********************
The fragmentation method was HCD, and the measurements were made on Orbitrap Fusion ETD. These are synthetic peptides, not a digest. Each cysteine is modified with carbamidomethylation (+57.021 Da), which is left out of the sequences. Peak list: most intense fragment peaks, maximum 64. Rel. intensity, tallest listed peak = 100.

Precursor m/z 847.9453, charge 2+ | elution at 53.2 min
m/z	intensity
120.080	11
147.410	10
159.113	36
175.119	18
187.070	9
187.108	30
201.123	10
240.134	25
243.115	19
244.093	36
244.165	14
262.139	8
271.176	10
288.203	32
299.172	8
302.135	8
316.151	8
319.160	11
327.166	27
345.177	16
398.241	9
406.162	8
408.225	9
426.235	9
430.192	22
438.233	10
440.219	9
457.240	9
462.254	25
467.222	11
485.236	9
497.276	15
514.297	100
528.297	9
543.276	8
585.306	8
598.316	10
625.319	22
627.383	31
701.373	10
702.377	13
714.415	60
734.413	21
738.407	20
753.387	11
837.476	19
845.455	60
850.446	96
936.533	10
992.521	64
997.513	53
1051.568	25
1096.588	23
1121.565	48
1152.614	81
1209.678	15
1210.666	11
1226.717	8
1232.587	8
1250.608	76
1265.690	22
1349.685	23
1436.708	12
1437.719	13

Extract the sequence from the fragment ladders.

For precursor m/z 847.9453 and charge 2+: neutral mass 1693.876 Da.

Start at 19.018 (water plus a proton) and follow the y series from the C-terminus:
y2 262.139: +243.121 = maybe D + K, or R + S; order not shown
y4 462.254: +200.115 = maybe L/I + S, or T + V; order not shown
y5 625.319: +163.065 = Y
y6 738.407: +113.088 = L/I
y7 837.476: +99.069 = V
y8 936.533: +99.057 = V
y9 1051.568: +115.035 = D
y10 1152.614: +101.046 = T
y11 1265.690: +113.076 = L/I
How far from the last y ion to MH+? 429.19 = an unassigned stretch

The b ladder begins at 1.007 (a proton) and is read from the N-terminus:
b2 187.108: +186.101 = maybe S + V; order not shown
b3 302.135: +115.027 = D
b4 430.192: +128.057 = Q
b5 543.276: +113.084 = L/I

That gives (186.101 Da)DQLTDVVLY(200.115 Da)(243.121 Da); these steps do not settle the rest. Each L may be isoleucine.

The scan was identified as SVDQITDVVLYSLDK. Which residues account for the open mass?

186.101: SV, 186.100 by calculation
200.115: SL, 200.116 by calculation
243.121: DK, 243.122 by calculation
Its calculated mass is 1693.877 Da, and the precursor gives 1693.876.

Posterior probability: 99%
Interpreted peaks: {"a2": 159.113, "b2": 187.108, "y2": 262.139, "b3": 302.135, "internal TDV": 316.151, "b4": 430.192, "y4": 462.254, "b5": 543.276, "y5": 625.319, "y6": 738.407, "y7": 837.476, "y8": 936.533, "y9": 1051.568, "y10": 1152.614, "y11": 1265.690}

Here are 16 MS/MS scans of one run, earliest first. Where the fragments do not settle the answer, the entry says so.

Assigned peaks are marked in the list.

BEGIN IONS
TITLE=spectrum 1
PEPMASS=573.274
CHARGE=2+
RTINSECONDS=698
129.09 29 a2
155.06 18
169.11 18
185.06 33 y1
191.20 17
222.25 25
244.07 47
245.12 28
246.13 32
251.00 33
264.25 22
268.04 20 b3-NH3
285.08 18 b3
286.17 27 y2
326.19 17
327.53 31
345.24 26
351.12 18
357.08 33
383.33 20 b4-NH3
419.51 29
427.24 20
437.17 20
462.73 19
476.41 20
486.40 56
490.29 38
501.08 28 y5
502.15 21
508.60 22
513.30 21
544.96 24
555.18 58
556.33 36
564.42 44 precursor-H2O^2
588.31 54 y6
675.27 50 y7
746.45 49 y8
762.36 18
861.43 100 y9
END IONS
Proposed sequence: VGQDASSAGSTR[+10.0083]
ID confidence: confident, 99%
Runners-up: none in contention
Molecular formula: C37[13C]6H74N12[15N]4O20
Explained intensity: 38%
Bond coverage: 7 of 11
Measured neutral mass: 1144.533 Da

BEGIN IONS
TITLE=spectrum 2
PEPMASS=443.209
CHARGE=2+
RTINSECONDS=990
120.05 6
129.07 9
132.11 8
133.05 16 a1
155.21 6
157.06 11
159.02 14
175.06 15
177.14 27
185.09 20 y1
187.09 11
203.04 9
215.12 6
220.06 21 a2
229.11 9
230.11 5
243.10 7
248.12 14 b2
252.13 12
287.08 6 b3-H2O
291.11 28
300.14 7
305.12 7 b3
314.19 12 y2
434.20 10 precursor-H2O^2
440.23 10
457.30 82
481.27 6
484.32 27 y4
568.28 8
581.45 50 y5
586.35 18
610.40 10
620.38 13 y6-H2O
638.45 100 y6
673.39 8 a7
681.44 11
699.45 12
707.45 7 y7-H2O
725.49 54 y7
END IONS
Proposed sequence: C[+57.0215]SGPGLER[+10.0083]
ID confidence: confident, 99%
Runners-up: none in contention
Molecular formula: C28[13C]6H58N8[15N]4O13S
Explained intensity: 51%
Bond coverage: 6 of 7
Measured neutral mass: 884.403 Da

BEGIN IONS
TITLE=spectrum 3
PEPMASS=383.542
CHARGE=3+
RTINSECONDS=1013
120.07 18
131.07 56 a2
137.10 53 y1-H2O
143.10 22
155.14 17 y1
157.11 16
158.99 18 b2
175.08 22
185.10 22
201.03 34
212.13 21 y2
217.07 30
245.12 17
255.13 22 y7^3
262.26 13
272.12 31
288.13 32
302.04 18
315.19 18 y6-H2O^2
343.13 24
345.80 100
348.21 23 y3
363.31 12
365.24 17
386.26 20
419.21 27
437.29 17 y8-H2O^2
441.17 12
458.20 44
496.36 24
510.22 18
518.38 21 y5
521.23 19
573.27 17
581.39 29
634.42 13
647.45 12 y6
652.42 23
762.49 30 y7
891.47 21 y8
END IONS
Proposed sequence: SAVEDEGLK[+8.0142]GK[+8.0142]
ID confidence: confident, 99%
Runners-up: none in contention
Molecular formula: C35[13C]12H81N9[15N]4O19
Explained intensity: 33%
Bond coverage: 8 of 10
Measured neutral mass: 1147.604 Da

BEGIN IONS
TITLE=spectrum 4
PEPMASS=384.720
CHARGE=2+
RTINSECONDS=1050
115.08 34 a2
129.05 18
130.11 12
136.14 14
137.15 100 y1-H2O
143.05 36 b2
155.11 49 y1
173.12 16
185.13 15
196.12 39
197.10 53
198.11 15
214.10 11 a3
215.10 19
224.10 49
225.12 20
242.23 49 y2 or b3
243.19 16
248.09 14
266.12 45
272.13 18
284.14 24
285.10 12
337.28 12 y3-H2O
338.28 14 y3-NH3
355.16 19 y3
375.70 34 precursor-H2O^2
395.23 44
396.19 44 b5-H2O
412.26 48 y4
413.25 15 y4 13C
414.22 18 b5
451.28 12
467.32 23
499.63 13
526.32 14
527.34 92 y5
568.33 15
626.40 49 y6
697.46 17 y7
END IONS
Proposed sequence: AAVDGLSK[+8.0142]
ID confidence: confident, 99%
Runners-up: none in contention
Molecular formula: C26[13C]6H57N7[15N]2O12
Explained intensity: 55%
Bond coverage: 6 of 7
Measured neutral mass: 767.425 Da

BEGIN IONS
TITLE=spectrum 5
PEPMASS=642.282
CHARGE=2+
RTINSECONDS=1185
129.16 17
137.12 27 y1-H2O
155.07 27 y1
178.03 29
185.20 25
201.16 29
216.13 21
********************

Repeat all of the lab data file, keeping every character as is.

The fragmentation method was HCD, and the measurements were made on Orbitrap Fusion ETD. These are synthetic peptides, not a digest. Each cysteine is modified with carbamidomethylation (+57.021 Da), which is left out of the sequences. Peak list: most intense fragment peaks, maximum 64. Rel. intensity, tallest listed peak = 100.

Precursor m/z 847.9453, charge 2+ | elution at 53.2 min
m/z	intensity
120.080	11
147.410	10
159.113	36
175.119	18
187.070	9
187.108	30
201.123	10
240.134	25
243.115	19
244.093	36
244.165	14
262.139	8
271.176	10
288.203	32
299.172	8
302.135	8
316.151	8
319.160	11
327.166	27
345.177	16
398.241	9
406.162	8
408.225	9
426.235	9
430.192	22
438.233	10
440.219	9
457.240	9
462.254	25
467.222	11
485.236	9
497.276	15
514.297	100
528.297	9
543.276	8
585.306	8
598.316	10
625.319	22
627.383	31
701.373	10
702.377	13
714.415	60
734.413	21
738.407	20
753.387	11
837.476	19
845.455	60
850.446	96
936.533	10
992.521	64
997.513	53
1051.568	25
1096.588	23
1121.565	48
1152.614	81
1209.678	15
1210.666	11
1226.717	8
1232.587	8
1250.608	76
1265.690	22
1349.685	23
1436.708	12
1437.719	13

Extract the sequence from the fragment ladders.

For precursor m/z 847.9453 and charge 2+: neutral mass 1693.876 Da.

Start at 19.018 (water plus a proton) and follow the y series from the C-terminus:
y2 262.139: +243.121 = maybe D + K, or R + S; order not shown
y4 462.254: +200.115 = maybe L/I + S, or T + V; order not shown
y5 625.319: +163.065 = Y
y6 738.407: +113.088 = L/I
y7 837.476: +99.069 = V
y8 936.533: +99.057 = V
y9 1051.568: +115.035 = D
y10 1152.614: +101.046 = T
y11 1265.690: +113.076 = L/I
How far from the last y ion to MH+? 429.19 = an unassigned stretch

The b ladder begins at 1.007 (a proton) and is read from the N-terminus:
b2 187.108: +186.101 = maybe S + V; order not shown
b3 302.135: +115.027 = D
b4 430.192: +128.057 = Q
b5 543.276: +113.084 = L/I

That gives (186.101 Da)DQLTDVVLY(200.115 Da)(243.121 Da); these steps do not settle the rest. Each L may be isoleucine.

The scan was identified as SVDQITDVVLYSLDK. Which residues account for the open mass?

186.101: SV, 186.100 by calculation
200.115: SL, 200.116 by calculation
243.121: DK, 243.122 by calculation
Its calculated mass is 1693.877 Da, and the precursor gives 1693.876.

Posterior probability: 99%
Interpreted peaks: {"a2": 159.113, "b2": 187.108, "y2": 262.139, "b3": 302.135, "internal TDV": 316.151, "b4": 430.192, "y4": 462.254, "b5": 543.276, "y5": 625.319, "y6": 738.407, "y7": 837.476, "y8": 936.533, "y9": 1051.568, "y10": 1152.614, "y11": 1265.690}

Here are 16 MS/MS scans of one run, earliest first. Where the fragments do not settle the answer, the entry says so.

Assigned peaks are marked in the list.

BEGIN IONS
TITLE=spectrum 1
PEPMASS=573.274
CHARGE=2+
RTINSECONDS=698
129.09 29 a2
155.06 18
169.11 18
185.06 33 y1
191.20 17
222.25 25
244.07 47
245.12 28
246.13 32
251.00 33
264.25 22
268.04 20 b3-NH3
285.08 18 b3
286.17 27 y2
326.19 17
327.53 31
345.24 26
351.12 18
357.08 33
383.33 20 b4-NH3
419.51 29
427.24 20
437.17 20
462.73 19
476.41 20
486.40 56
490.29 38
501.08 28 y5
502.15 21
508.60 22
513.30 21
544.96 24
555.18 58
556.33 36
564.42 44 precursor-H2O^2
588.31 54 y6
675.27 50 y7
746.45 49 y8
762.36 18
861.43 100 y9
END IONS
Proposed sequence: VGQDASSAGSTR[+10.0083]
ID confidence: confident, 99%
Runners-up: none in contention
Molecular formula: C37[13C]6H74N12[15N]4O20
Explained intensity: 38%
Bond coverage: 7 of 11
Measured neutral mass: 1144.533 Da

BEGIN IONS
TITLE=spectrum 2
PEPMASS=443.209
CHARGE=2+
RTINSECONDS=990
120.05 6
129.07 9
132.11 8
133.05 16 a1
155.21 6
157.06 11
159.02 14
175.06 15
177.14 27
185.09 20 y1
187.09 11
203.04 9
215.12 6
220.06 21 a2
229.11 9
230.11 5
243.10 7
248.12 14 b2
252.13 12
287.08 6 b3-H2O
291.11 28
300.14 7
305.12 7 b3
314.19 12 y2
434.20 10 precursor-H2O^2
440.23 10
457.30 82
481.27 6
484.32 27 y4
568.28 8
581.45 50 y5
586.35 18
610.40 10
620.38 13 y6-H2O
638.45 100 y6
673.39 8 a7
681.44 11
699.45 12
707.45 7 y7-H2O
725.49 54 y7
END IONS
Proposed sequence: C[+57.0215]SGPGLER[+10.0083]
ID confidence: confident, 99%
Runners-up: none in contention
Molecular formula: C28[13C]6H58N8[15N]4O13S
Explained intensity: 51%
Bond coverage: 6 of 7
Measured neutral mass: 884.403 Da

BEGIN IONS
TITLE=spectrum 3
PEPMASS=383.542
CHARGE=3+
RTINSECONDS=1013
120.07 18
131.07 56 a2
137.10 53 y1-H2O
143.10 22
155.14 17 y1
157.11 16
158.99 18 b2
175.08 22
185.10 22
201.03 34
212.13 21 y2
217.07 30
245.12 17
255.13 22 y7^3
262.26 13
272.12 31
288.13 32
302.04 18
315.19 18 y6-H2O^2
343.13 24
345.80 100
348.21 23 y3
363.31 12
365.24 17
386.26 20
419.21 27
437.29 17 y8-H2O^2
441.17 12
458.20 44
496.36 24
510.22 18
518.38 21 y5
521.23 19
573.27 17
581.39 29
634.42 13
647.45 12 y6
652.42 23
762.49 30 y7
891.47 21 y8
END IONS
Proposed sequence: SAVEDEGLK[+8.0142]GK[+8.0142]
ID confidence: confident, 99%
Runners-up: none in contention
Molecular formula: C35[13C]12H81N9[15N]4O19
Explained intensity: 33%
Bond coverage: 8 of 10
Measured neutral mass: 1147.604 Da

BEGIN IONS
TITLE=spectrum 4
PEPMASS=384.720
CHARGE=2+
RTINSECONDS=1050
115.08 34 a2
129.05 18
130.11 12
136.14 14
137.15 100 y1-H2O
143.05 36 b2
155.11 49 y1
173.12 16
185.13 15
196.12 39
197.10 53
198.11 15
214.10 11 a3
215.10 19
224.10 49
225.12 20
242.23 49 y2 or b3
243.19 16
248.09 14
266.12 45
272.13 18
284.14 24
285.10 12
337.28 12 y3-H2O
338.28 14 y3-NH3
355.16 19 y3
375.70 34 precursor-H2O^2
395.23 44
396.19 44 b5-H2O
412.26 48 y4
413.25 15 y4 13C
414.22 18 b5
451.28 12
467.32 23
499.63 13
526.32 14
527.34 92 y5
568.33 15
626.40 49 y6
697.46 17 y7
END IONS
Proposed sequence: AAVDGLSK[+8.0142]
ID confidence: confident, 99%
Runners-up: none in contention
Molecular formula: C26[13C]6H57N7[15N]2O12
Explained intensity: 55%
Bond coverage: 6 of 7
Measured neutral mass: 767.425 Da

BEGIN IONS
TITLE=spectrum 5
PEPMASS=642.282
CHARGE=2+
RTINSECONDS=1185
129.16 17
137.12 27 y1-H2O
155.07 27 y1
178.03 29
185.20 25
201.16 29
216.13 21